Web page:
In an attempt to cut down on the labor involved in transferring LPs to mp3s or CD, I’ve been binging a bit on buying some old music. I received a copy of the remastered version of Concrete Blonde’s eponymous debut from 1986, and it set my senses askew. This was one of those records I listened to so repeatedly at the time that I nearly had it memorized; but when I put it on something wasn’t right. For several songs, I tried to convince myself that it was because I was listening to it on the computer’s speaker system while transferring it to iTunes. But that wasn’t it at all—the entire record has been remixed using different takes, and perhaps some overdubs. Somehow, this just didn’t seem proper.

My memories of record albums encode a complex cascade of images and experiences; they are close to the core of my soul. It isn’t the music alone, or any sort of idolatry towards the performers, but rather that they hold vast stores of experiences that get triggered in a sort of Proustian digression that can last for days. To change them is to rewrite history, decentering what I thought I had experienced into something entirely new. It tastes of a transgression, of a deviance which can be either a guilty pleasure (gosh, I don’t remember it sounding that good!) or a cruel trick where records mixed for maximum impact on narrow bandwidth equipment is stretched until it breaks the dynamic of experience (I don’t remember that damn finger-cymbal!).

As I review early material on metaphor (Aristotle and Demetrius in particular) it dawns on me that there can be no transgression without some normative concept of the proper. We don’t want our histories to be tread upon and rewritten, because to move away from their actuality is to reduce them to metaphor. While metaphor is powerful, it rests on the idea that there is a “proper” term that can be bent or shifted to create a new thought. History is composed of old thoughts, not new ones. That’s why remixing history seems so deviant to me, I guess. It is one thing to offer up a new interpretation, but yet another to label it as if it were the original, only new and improved. Improvement is a crooked road, in this case, rather than a straight one.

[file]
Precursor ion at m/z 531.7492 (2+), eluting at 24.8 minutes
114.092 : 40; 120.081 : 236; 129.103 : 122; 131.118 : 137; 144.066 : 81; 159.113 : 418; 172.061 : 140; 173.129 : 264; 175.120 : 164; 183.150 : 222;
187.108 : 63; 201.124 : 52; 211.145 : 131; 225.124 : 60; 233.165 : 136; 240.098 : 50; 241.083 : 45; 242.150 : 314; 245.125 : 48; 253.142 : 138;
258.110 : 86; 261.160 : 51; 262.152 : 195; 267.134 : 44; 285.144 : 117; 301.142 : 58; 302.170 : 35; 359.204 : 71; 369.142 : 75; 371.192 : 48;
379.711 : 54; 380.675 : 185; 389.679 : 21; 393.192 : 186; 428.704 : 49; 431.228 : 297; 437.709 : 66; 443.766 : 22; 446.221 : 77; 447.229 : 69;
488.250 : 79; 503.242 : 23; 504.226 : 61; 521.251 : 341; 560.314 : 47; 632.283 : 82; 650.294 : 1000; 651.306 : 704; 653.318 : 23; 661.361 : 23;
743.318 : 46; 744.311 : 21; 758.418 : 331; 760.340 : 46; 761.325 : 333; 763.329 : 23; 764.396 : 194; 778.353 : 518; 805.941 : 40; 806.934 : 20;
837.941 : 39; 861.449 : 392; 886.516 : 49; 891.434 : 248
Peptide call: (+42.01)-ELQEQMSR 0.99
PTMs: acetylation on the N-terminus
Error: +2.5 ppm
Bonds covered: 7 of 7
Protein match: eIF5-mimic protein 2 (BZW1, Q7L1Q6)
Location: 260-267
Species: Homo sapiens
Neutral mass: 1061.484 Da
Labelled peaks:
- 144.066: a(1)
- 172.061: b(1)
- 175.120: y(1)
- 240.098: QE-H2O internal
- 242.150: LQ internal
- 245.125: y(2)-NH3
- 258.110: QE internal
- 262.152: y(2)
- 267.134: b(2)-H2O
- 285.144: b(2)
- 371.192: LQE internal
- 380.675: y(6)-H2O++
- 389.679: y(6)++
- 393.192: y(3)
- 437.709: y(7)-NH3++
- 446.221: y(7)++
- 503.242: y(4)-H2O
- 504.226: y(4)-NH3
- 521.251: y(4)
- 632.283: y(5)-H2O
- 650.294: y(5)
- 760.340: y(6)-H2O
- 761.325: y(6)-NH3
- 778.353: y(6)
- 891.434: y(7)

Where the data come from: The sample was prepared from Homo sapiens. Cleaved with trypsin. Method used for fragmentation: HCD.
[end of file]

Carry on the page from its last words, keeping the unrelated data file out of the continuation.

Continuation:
That’s one of the reasons why when I get the chance I want to transfer more music from LPs for convenience’s sake. The paradigm case for musical “improvements,” in my opinion, is Frank Zappa’s re-recordings of his early Verve records. The bass and drum tracks literally rotted away from the masters, so he was forced to rerecord them. I have the original records. They are completely different in feeling and intent than the re-releases, and in most cases I like the original versions better. However, some of them were reenergized in a unique way by the invasive process of creating new rhythms for them. Sometimes these rhythms match the spirit of the original, but they nearly always take the song in entirely new directions.

The core question is how far it is proper to deviate from an original and still label it as such. When does an analogy stop being a reference to its source, and start becoming a unique assertion all its own?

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